suzie said...

Sewing (like gardening!) a great way to channel your creative urges. I get you, I really do, about the need for order when everything else is chaos. I have a fabric stash for One Day too, all mid-century and decidedly French that I dream of making cushion covers and re-upholstering projects and pillow day.
Lying in a bluebell wood, perfect foil to all this builder-y nonsense. However, be grateful, madam; as a woman married to a builder I yearn for the day when the dust and sawdust and disarray are in my home and not on his clothes and in the bottom of the shower :))

Alex Seaford said...

Love the fabric! Have fallen in love with orange, dyed my hair RED and em brasses colour to the max! I NEED your pillowcases to continue the colour chameleon transformation!
On a more sane note, I feel for you re dust and rubble and living out of boxes... Still doing it after 6 weeks, gave in to the disarray and added to it by painting hallway and stairs. Had to run away to Stonehenge and Kenneth long barrow to find some serenity, which I did walking through Bluebell woods!
May your chaos soon turn to beauty :) xx

chocolategirl64 said...

having been through the hell of brick dust and acrow forests, I know that it is like childbirth ~ painful with lots of huffing and puffing, but will give rise to something new and beautiful!
the end is in sight and soon you'll reclaiming that space as yours yours yours:

louloulovesbooks said...

Thanks to you girls, my builder's rage support network group. I know it will be amazing soon. I'm so bored of moving dust from one place to another.
Suzie, I would LOVE to rummage through your French collection of cloth and weave. We could do swops, my Indian brights collection with an understated French twist, that would/could be gorgeous.

Lizzie said...

Last year... It was all Builders, noise, dust and crazy here. We started in January, with the architect... then they pulled down walls in the house and replaced them with walls elsewhere... but they didn't finish anything at that point - so lots of mess & dust. Then they dug huge holes out the back of the house and built new walls. Then they pulled out the back wall of the house - more noise, mess & dust... and Cold! Plumbing nightmares, plasterers with dust... more dust, more dust, more dust and again, more dust... No living room for weeks - no, months - cleaning the kitchen before cooking anything (so at least 3 times every day)... freezing draughts under the floorboards upstairs... total chaos downstairs. Yup.. builders all year.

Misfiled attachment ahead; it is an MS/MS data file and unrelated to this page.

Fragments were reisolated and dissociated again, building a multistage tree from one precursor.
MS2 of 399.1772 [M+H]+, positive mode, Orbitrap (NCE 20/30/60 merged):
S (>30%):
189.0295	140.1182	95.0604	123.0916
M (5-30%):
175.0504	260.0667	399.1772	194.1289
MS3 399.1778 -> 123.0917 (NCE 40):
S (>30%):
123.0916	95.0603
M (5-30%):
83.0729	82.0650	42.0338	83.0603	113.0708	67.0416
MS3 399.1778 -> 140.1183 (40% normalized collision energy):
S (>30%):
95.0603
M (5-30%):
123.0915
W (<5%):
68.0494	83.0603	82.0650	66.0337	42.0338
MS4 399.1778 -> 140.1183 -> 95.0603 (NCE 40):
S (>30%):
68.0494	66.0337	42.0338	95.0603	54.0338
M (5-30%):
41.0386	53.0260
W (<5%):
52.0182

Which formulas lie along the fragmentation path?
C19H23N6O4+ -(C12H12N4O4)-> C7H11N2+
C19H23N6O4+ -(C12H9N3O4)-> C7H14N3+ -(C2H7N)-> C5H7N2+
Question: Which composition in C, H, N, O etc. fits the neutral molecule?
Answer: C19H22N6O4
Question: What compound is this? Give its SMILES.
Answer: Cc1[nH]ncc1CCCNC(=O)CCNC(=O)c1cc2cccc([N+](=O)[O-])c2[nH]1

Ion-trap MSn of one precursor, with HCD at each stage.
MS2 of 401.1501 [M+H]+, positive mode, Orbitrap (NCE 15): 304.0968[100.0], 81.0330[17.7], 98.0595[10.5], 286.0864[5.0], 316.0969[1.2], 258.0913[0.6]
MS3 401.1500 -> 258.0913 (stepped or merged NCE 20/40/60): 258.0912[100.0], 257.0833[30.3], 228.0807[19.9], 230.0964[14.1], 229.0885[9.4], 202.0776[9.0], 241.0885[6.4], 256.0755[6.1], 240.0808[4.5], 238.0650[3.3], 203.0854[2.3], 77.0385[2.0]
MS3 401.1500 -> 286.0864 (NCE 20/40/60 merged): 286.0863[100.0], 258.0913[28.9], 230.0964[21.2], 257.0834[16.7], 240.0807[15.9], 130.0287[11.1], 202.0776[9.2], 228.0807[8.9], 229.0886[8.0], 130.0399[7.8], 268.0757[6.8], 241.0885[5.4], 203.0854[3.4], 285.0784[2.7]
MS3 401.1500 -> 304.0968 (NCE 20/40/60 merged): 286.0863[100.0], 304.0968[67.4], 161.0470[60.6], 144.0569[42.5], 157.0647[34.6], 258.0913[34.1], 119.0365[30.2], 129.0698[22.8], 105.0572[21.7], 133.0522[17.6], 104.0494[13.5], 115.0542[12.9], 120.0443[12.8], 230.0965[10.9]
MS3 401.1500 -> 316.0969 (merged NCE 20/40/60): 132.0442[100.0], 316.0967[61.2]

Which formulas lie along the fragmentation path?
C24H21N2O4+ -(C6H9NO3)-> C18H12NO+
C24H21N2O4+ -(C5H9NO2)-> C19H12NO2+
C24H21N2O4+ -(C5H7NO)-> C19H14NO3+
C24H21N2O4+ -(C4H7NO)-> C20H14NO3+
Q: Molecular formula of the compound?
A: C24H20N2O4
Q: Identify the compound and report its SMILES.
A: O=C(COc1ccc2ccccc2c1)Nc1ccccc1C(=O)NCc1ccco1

And finally, just before Christmas... it was all, blessedly, finished.
Four months later... was it all worth it? Well, we have a beautiful new living room at the back and the old lounge/diner is now split in two, so there is a lovely little "snug" at the front and also a "proper" hallway with stair banisters (instead of the original tunnel leading upwards from a tiny box that was the "hall"). I think it was "worth it" overall, but oh! Never Again, Louise!!
You have All my Sympathy. Come and have tea and cake at my house if it all gets too much.

PS. Love the bluebells and the cushions. Sewing is theraputic - good for the (much battered, brick-dust encrusted) soul.

Anonymous said...

I love this post! Can I be a new member of your builders rage support group? Actually, you have made me get it all into perspective - our works will end in something lovably liveable when others are scrambling around in war zones and may never know home again.
Thanks luv...and your books at the exhibition look beautiful. X

louloulovesbooks said...

Dearest Lizzie and MSL
Thank you for your supportive comments. It seems as though it will never end. Poor Lizzie, you sound like you had a complete overhaul and as wonderful as it must be I keep wondering whether it's just easier to sell a house and buy one you prefer? I'm sure I will love it all in the end but from here all I can see is dust. That yellowy greasy dust that seems to coat everything. Blurgh. Tea and cake would help. A 6 week holiday whilst they finish would be better.

sandra hagan said...

very lighthearted, very nice, i love watercolor.